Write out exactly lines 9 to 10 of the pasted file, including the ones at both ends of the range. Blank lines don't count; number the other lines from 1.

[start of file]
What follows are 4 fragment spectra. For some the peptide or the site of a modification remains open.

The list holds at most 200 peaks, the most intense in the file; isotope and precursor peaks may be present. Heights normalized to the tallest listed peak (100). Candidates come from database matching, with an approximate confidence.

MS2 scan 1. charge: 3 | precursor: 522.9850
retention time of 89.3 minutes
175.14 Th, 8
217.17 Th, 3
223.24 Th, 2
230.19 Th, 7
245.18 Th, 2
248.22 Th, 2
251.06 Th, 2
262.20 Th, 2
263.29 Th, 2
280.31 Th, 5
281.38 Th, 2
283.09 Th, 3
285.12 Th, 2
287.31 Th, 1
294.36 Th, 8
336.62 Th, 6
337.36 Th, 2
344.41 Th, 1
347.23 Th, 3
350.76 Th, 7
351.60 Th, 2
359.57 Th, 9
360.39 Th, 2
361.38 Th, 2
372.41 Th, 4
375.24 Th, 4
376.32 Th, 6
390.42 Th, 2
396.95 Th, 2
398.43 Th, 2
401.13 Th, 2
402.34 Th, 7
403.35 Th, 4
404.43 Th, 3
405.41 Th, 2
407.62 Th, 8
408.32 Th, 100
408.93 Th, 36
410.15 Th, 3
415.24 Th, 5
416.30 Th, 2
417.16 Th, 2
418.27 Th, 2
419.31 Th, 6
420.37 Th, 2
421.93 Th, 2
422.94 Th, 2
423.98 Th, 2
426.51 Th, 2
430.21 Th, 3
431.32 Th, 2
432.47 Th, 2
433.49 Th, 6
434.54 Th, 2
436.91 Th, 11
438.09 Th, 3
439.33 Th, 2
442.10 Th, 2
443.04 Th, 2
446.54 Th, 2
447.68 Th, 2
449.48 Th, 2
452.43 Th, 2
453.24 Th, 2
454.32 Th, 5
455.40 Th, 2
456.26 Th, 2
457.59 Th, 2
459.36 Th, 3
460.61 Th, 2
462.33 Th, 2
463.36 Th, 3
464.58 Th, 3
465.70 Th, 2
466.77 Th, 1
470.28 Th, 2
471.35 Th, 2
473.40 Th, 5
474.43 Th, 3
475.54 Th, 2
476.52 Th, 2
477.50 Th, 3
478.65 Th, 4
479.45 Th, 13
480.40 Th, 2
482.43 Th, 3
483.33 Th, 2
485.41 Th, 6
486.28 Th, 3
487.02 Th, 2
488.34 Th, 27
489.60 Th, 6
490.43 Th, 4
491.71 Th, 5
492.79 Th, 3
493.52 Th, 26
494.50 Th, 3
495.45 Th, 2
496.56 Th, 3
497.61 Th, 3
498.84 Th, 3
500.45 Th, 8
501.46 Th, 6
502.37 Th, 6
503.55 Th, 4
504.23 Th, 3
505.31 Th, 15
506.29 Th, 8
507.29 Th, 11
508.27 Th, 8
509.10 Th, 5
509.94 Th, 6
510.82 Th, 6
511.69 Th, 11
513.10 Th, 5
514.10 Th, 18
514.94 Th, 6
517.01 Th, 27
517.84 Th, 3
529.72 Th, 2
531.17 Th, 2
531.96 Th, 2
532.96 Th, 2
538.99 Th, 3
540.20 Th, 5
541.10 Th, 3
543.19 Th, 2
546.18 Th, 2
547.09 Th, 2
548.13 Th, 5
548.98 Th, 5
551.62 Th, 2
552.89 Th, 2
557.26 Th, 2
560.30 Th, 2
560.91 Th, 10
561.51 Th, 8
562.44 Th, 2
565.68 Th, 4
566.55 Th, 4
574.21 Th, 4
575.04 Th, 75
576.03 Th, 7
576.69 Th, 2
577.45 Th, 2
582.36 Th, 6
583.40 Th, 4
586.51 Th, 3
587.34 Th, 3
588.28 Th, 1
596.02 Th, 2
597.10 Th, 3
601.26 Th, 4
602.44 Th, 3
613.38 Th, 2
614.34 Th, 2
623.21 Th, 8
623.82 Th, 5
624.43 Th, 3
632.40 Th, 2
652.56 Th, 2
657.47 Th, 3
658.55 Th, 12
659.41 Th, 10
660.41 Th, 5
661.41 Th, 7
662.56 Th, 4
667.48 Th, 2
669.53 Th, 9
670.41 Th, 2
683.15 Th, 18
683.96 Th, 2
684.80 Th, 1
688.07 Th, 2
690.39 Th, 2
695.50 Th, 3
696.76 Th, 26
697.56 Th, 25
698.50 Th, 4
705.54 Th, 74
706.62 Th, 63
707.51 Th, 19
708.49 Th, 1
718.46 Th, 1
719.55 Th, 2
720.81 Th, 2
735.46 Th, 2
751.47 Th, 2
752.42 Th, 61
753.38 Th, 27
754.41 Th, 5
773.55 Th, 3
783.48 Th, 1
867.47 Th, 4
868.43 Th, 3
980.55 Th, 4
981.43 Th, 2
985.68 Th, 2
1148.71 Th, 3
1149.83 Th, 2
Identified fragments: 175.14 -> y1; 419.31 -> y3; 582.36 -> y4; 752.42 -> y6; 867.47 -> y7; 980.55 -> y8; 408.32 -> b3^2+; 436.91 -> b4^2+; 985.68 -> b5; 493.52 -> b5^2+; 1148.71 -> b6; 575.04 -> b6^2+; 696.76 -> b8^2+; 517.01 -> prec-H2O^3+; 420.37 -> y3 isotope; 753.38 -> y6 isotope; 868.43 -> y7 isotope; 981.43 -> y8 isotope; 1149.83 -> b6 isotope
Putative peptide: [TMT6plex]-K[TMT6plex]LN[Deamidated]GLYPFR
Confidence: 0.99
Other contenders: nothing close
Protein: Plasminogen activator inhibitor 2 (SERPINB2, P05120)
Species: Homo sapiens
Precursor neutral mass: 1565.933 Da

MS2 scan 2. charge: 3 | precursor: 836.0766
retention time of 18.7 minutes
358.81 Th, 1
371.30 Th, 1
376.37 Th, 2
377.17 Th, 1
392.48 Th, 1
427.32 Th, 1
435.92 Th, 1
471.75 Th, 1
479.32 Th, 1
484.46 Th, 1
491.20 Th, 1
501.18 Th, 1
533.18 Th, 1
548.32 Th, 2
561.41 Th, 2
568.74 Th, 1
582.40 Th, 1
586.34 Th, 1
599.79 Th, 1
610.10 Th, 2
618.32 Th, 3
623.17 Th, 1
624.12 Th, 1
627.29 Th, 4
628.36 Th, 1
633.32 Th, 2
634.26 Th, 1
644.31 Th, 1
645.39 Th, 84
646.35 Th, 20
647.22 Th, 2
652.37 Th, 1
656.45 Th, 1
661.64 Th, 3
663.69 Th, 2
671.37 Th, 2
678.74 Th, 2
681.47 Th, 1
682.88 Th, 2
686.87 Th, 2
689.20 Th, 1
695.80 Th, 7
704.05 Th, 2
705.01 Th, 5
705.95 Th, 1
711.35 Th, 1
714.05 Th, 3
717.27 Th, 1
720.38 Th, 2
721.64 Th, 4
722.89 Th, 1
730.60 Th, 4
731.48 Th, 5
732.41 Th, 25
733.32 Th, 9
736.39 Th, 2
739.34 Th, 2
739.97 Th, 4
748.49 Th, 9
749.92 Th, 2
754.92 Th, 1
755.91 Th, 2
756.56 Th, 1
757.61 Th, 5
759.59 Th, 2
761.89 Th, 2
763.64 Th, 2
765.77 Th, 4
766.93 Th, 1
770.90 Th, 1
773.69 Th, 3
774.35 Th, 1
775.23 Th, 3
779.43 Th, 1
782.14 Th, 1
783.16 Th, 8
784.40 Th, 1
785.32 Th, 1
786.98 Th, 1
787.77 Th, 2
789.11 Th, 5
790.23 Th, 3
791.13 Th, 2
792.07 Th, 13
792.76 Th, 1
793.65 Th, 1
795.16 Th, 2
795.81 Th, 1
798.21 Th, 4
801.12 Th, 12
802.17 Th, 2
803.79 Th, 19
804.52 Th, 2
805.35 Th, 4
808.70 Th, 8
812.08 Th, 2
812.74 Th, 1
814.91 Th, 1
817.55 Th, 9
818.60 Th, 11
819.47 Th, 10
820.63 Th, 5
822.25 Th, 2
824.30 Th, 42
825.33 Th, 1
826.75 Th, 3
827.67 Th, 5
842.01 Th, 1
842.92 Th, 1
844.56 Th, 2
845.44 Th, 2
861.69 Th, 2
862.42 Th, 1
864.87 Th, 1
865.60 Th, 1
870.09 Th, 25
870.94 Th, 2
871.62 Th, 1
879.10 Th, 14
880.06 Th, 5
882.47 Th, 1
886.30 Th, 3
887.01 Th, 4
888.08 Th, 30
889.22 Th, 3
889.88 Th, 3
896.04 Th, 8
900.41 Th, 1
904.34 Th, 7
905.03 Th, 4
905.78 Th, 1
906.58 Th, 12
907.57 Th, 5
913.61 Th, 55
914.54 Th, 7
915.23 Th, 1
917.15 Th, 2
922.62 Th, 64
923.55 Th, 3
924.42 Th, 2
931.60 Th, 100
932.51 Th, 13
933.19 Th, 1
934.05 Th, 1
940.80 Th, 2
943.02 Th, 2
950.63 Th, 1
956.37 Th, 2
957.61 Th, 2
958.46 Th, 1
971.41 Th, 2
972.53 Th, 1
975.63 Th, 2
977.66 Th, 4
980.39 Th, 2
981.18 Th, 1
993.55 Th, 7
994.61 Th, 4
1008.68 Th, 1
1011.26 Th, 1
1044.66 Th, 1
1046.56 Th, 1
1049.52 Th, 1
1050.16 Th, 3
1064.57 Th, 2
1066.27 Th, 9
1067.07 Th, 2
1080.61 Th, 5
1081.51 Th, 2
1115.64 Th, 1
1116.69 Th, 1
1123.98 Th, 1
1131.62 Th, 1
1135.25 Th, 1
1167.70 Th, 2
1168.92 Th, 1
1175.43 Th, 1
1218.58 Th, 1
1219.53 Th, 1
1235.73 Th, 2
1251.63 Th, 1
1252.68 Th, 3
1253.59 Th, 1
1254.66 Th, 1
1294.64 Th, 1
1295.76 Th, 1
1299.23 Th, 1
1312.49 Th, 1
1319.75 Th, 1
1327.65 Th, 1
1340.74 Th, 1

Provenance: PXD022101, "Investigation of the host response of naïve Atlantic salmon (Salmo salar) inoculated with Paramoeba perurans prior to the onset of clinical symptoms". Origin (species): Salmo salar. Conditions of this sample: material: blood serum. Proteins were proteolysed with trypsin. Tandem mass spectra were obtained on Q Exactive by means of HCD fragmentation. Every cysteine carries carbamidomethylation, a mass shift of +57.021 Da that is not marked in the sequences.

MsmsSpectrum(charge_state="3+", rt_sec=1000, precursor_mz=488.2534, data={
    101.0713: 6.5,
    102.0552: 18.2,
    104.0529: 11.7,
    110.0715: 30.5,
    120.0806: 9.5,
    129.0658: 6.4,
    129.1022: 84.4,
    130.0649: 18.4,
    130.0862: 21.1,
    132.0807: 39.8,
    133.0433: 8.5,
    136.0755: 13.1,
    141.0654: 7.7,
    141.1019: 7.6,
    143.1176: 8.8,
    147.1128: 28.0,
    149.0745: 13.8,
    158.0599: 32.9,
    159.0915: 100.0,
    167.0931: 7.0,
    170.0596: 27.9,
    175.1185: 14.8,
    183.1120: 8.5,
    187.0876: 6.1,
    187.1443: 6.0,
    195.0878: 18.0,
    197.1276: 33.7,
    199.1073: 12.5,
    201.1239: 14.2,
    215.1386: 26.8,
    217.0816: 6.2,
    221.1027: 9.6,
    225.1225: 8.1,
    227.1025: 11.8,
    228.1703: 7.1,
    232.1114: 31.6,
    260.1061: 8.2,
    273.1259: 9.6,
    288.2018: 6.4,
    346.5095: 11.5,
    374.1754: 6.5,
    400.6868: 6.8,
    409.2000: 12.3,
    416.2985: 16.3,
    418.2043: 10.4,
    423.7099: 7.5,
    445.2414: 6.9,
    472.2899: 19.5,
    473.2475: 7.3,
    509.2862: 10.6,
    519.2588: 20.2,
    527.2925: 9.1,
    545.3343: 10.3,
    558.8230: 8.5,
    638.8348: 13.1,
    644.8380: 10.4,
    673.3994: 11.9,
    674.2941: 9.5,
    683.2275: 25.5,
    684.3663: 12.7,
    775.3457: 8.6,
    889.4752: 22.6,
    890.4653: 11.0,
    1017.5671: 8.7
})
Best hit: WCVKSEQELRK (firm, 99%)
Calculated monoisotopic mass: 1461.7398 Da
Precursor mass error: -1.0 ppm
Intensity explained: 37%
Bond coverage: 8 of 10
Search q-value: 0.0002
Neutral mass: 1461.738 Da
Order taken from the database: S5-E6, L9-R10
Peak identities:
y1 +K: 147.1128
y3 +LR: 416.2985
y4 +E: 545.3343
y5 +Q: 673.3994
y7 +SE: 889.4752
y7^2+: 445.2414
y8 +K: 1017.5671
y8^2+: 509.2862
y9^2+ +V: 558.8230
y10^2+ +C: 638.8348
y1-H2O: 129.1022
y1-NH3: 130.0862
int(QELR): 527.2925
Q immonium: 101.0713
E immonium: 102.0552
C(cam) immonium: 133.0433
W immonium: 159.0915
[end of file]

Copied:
245.18 Th, 2
248.22 Th, 2